Home / U.S. / Greg Kesich: Do not you like the tax-cut vote of Collins, the Democrats? Offer an alternative

Greg Kesich: Do not you like the tax-cut vote of Collins, the Democrats? Offer an alternative



It is time for Senator Susan Collins to receive an apology from all the people who have called her "RINO".

It is the abbreviation of "Republican only by name", and is understood as an insult of people that I think is not totally committed to the values ​​of their party.

But Collins' vote in favor of the Senate bill last week shows that critics have been wrong. If being a "true republican" means supporting policies that promote income inequality and leaving the middle class to fend for itself, the Maine senator has nothing to be ashamed of.

Collins could walk away from his party when it comes to a problem like health care, because health care is not really a Republican concern, despite his eight years of complaints about Obamacare. When they found themselves in control of the legislative and executive branches of government, it turned out that there was no Republican medical care plan that could attract the majority of Republicans, let alone the others.

But the taxes are different. The lowest taxes and the smallest government are the real "real republicans," and tax cuts are their curative policy, all for everything that afflicts the United States.

The final details of the plan are being resolved, but Collins and almost all of his colleagues have approved loans of around $ 1

.5 trillion (delivered or charged a hundred billion here or there) to deliver to corporations, private businesses, wealthy families and individuals It is not the largest tax cut, but it is probably one of the most unbalanced, according to an analysis in the Washington Post's Wonkblog, because many of the benefits are aimed at people who already have so much.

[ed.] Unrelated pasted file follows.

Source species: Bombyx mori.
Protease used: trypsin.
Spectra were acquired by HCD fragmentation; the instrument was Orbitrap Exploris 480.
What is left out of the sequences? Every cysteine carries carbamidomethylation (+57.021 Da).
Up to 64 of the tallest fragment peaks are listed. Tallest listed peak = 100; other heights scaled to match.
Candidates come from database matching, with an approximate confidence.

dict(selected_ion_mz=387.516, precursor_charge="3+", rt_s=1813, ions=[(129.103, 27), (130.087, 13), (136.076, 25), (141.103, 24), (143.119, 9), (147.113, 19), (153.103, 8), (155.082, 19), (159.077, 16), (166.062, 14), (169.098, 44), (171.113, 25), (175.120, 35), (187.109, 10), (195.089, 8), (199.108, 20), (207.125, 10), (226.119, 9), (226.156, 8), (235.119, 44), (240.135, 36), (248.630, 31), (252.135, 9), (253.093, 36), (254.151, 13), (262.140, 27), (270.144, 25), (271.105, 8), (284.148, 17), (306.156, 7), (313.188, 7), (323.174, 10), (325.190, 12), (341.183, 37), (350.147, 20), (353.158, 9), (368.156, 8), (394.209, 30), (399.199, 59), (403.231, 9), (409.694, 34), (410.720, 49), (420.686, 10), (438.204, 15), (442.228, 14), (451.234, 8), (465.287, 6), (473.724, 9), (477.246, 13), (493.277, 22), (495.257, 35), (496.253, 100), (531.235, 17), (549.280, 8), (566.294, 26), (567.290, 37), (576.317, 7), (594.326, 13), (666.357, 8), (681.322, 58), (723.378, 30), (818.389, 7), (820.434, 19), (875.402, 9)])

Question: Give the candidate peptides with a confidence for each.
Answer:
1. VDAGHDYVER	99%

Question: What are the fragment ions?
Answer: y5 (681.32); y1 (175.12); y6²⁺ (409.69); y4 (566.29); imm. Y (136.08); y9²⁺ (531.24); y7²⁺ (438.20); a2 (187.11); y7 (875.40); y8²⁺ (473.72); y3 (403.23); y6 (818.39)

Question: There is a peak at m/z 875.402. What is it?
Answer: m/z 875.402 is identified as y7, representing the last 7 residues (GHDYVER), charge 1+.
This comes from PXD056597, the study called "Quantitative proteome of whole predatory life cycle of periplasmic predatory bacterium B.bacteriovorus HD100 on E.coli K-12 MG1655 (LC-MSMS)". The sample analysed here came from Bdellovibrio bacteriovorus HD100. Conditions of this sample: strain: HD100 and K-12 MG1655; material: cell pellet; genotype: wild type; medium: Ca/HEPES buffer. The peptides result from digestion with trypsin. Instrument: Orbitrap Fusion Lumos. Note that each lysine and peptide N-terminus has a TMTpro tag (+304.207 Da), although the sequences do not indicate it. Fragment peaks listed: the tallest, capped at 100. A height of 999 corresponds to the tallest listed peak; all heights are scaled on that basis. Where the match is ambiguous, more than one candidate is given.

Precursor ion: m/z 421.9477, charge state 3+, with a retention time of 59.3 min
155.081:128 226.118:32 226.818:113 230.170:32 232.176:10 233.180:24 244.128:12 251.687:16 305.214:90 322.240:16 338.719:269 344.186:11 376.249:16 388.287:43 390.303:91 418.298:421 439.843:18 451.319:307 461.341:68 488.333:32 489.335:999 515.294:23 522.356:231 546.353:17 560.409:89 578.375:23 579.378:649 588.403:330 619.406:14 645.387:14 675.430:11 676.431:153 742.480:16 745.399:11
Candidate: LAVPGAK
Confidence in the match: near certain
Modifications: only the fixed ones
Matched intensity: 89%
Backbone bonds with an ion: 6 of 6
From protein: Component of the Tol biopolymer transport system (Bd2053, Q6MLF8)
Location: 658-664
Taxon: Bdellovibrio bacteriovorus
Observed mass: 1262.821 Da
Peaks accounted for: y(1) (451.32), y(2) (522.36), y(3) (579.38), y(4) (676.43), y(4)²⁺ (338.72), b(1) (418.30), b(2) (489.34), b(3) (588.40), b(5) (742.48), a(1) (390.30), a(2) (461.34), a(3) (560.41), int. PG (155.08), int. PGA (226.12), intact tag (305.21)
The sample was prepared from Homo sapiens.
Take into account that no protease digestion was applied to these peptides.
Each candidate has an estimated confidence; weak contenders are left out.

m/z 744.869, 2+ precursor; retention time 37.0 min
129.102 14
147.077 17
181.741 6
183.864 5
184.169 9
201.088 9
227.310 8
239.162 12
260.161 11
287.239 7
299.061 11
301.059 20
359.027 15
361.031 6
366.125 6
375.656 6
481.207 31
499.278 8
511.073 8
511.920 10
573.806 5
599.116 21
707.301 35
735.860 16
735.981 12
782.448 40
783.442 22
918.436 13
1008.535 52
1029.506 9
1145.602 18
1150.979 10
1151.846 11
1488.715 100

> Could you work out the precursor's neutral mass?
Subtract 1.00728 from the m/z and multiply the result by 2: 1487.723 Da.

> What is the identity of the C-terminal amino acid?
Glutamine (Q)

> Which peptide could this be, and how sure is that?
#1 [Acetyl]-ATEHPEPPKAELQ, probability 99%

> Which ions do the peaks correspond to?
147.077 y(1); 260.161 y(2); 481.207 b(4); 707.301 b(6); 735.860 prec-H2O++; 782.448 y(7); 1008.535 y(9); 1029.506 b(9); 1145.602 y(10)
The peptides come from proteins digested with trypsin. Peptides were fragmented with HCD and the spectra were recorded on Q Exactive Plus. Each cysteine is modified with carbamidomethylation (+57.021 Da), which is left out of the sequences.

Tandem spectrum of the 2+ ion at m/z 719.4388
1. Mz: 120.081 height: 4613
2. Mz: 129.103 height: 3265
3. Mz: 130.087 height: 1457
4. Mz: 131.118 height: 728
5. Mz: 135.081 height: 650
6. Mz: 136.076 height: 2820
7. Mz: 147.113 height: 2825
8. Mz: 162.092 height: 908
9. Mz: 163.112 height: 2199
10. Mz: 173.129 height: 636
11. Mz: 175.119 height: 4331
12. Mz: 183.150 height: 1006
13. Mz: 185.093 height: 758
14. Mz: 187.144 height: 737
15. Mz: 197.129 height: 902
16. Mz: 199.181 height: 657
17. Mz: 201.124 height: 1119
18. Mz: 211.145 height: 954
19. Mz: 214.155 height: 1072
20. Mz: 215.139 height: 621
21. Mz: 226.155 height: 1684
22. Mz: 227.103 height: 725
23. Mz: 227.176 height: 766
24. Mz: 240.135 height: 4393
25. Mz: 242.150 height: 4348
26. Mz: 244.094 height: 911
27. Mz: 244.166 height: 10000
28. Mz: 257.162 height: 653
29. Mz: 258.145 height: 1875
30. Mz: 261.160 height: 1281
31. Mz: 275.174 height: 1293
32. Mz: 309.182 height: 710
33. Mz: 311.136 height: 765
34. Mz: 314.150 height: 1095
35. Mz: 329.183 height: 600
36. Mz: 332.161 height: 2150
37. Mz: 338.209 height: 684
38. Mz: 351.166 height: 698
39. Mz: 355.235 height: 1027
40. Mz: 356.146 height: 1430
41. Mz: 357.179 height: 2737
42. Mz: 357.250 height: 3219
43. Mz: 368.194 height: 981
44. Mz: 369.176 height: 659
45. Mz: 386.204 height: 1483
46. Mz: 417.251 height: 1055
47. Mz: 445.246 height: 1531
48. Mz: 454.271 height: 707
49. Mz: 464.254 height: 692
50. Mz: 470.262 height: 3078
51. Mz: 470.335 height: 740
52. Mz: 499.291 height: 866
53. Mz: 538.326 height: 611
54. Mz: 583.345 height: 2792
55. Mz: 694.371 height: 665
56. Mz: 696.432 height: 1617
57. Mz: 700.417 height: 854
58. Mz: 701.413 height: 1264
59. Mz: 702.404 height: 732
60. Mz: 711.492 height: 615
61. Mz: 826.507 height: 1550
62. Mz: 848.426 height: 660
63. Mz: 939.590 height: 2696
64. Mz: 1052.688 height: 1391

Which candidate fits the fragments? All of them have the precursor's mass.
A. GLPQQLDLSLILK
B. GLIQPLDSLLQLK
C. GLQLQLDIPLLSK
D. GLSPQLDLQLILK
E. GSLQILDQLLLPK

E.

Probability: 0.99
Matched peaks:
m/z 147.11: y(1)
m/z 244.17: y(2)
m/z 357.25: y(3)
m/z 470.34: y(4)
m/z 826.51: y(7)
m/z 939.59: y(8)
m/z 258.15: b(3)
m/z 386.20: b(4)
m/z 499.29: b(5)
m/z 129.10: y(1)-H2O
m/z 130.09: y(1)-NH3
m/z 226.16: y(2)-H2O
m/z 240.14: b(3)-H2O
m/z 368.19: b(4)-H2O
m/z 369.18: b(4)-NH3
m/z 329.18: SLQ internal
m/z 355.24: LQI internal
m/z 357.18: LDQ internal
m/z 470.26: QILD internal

Republicans say their bill will help the middle class, too, but it can not help much. The reason is not complicated. Since the rich pay most taxes, tax cuts help the rich more.

The next step is the small government part. Approximately half of the federal budget now goes to Social Security, Medicare and Medicaid, and the more baby boomers begin to retire, the more pressure there will be to cut benefits. Unlike tax cuts, "rights reform" will hardly affect people at the top of the salary scale, but everyone else will feel the point.

Collins has secured commitments from Republican leaders to forgo an automatic $ 25 billion budget cut that would have been triggered by growth in the deficit, but even if they keep their promises, the federal government's ability to meet the need The aging of the population will fade as the cumulative impact of tax cuts takes hold. [19659002] This is not Trump's agenda. It's the Republican agenda, and these are the same bills that would have happened if any of the other 16 Republican candidates for the presidency had won the last election.

None of this should be a surprise. Of all the shocking things that have happened in the last year, Republicans who vote to reduce taxes on the rich could compete with the Patriots by winning another Superbowl and launching another iPhone for the title of the less surprising event of 2017. Reduce the taxes is what Republicans do The question now is: what are the Democrats going to do about it?

They have had a pretty good year politically without having to make any effort. Between the Russian investigation, the sudden popularity of the Affordable Health Care Act and the presidency of Donald Trump that can not be seen for another time, the opposition party expects to make significant gains in the mid-term elections of 2018 , maybe even recover the House of Representatives.

But to do that, they would have to be able to say what they all believe in, the way every Republican from Susan Collins to Ted Cruz believes in tax cuts.

And unless it's "Donald Trump is not a normal president," we have not heard it yet.

Democrats are ruining the tax bill, but none of them will run for Congress next year asking for a tax increase for corporations or people who report more than $ 1 million a year in revenue?

And, if so, how would you propose to spend the money? Would they offer anything more than restoring funds to programs that are no longer doing enough to help the middle class?

It is understandable that people are angry with Collins for his vote, but being angry with Republicans for sticking to Republican principles seems a little useless.

We have a bipartisan system, and one of the parties has made clear what it believes in. If the other party has something to say, I should talk.

Greg Kesich is the editorial page editor. He can be contacted at:

[email protected]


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